The recent Olive Films Blu-ray release of the gay-themed dramedy "Partners" is a great example of the '80slicious titles that comprise a significant percentage of the Olive DVD and Blu-ray catalogs. The brat pack classics "Class" and "Making the Grade" are two of scads of bodacious examples of these films.
The following YouTube clip of the "Partners" theatrical trailer nicely showcases the early '80s style of the film, the good performances, and the era-appropriate humor.
"Partners" takes a nice twist on the odd couple theme by pairing hunky homophobe cop Benson pair with closeted desk jockey officer Kerwin for an undercover mission in West Hollywood to investigate the murders of young gay men. Dreamy funny Ryan O'Neal and very talented John Hurt play Benson and Kerwin respectively.
Veteran gruff character actor character actor Kenneth McMillian, who perhaps is best known as rough but kind costume shop owner Jack Doyle on the '70s sitcom "Rhoda," shines as the stereotypical commanding officer of the pair. His threatening to put police detective Benson back in uniform and on the beat in the worst part of the city and his aggressively pushing a very insecure Kerwin out of the closet to get the men to work together are highlights.
The comedy cred. of "Partners" relates to James Burrows, who is behind "Rhoda" and too many other to mention classic sophisticated '70s and '80s sitcoms, directing the film. The street cred. comes from having Francis Veber, whose gaycom credits extend well beyond "La Cage Aux Folles" and the "Folles" American cousin "The Birdcage," scribe the film.
The early scenes in "Partners" have Benson and Kerwin set up housekeeping in a West Hollywood apartment building. Benson stereotypically hurls slurs at Kerwin and is otherwise brutal. The submissive manner in which Kerwin reacts both reflects the less accepting '80s regarding alternate sexual orientations and is a perfect analogy for the verbal abuse that many black people passively accepted for years before expressing their own well-deserved pride.
Other outdated prejudice comes in the form of both Benson and the commanding officer of the team discount theories of Kerwin simply because he is gay, Anyone who has been in the position of knowing that he or she is right but cannot get people to listen can relate to this.
Benson getting his eyes opened on finding himself on the other end of sadistic gay bashing by the police is another positive message in an era in which even seeming to be gay can have serious negative consequences.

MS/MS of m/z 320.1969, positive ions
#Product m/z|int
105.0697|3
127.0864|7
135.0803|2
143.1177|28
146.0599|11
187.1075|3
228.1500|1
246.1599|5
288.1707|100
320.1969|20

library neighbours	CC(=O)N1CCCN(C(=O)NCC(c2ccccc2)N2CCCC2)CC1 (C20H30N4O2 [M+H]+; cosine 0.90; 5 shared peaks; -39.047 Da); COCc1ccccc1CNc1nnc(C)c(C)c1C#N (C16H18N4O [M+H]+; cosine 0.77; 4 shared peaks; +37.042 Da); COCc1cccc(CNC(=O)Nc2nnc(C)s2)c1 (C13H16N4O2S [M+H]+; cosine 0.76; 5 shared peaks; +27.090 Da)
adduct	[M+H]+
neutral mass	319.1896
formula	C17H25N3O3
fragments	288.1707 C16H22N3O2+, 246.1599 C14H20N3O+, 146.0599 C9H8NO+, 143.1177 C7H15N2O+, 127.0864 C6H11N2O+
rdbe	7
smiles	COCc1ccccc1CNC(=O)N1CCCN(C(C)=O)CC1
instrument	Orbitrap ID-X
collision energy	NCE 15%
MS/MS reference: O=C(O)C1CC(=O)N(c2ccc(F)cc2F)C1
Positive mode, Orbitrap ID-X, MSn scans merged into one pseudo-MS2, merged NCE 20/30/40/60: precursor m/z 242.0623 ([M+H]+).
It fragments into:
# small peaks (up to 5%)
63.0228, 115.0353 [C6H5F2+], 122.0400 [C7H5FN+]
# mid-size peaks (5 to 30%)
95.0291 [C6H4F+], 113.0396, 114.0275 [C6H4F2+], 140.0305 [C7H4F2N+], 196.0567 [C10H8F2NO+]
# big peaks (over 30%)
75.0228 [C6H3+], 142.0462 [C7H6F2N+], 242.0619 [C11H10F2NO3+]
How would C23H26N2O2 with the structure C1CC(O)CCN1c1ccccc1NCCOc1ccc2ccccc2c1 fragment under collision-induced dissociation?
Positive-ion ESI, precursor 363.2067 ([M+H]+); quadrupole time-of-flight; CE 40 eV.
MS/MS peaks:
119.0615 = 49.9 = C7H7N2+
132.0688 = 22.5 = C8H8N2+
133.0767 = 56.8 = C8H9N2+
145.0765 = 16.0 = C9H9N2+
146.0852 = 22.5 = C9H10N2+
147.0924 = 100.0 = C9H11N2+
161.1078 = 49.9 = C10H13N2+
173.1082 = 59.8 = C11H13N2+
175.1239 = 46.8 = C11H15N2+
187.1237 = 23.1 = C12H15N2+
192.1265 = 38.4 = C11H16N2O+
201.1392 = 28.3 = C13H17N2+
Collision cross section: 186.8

An unduly brief cameo by Jay Robinson as the old queen landlord of the boys is a real treat for fans of the Sid and Marty Krofft '70s Saturday morning show "Dr. Shrinker" in which Robinson plays the titular madman with an evil mind who is as crazy as you'll ever find. Being able to joke "so that's what happened to Igor" in response to the landlord sharing the tale of the end of a 20-year relationship is some compensation for his very limited screen time.
Much of the humor predictably comes from the assignment requiring that a devastatingly humiliated Benson wears revealing and/or fetish clothes and subjects himself to equally unwelcome groping by gay men. A particularly embarrassing bow-and-arrow "outfit" of an oiled-up Benson is a personal favorite.
Seeing Kerwin and Benson grow as a professional and a personal team is very sweet; one especially endearing scene has Benson express great delight in having Kerwin surprise him with a homemade gourmet feast to celebrate their one-week anniversary.
The supporting actors and the extras who play the members of the West Hollywood community representing a wide spectrum of the population is another awesome aspect of "Partners." A blond haired blued eye preppy who is attracted to Kerwin is one of the more likable secondary characters; others in the group are disco queens, leathermen, and just ordinary blokes.
On a larger level, "Partners" is very far from being a documentary on the Stonewall riots or other significant moments in gay history but does provide an entertaining history lesson on the attitudes toward gay people in the early days of the pride movement. The strong probability that many gay men did not see the film in the theater out of fear of being labelled as homosexual is an aspect of this. Olive allowing the men to buy the Blu-ray and throw a fabulous fondue party to watch it is a good thing.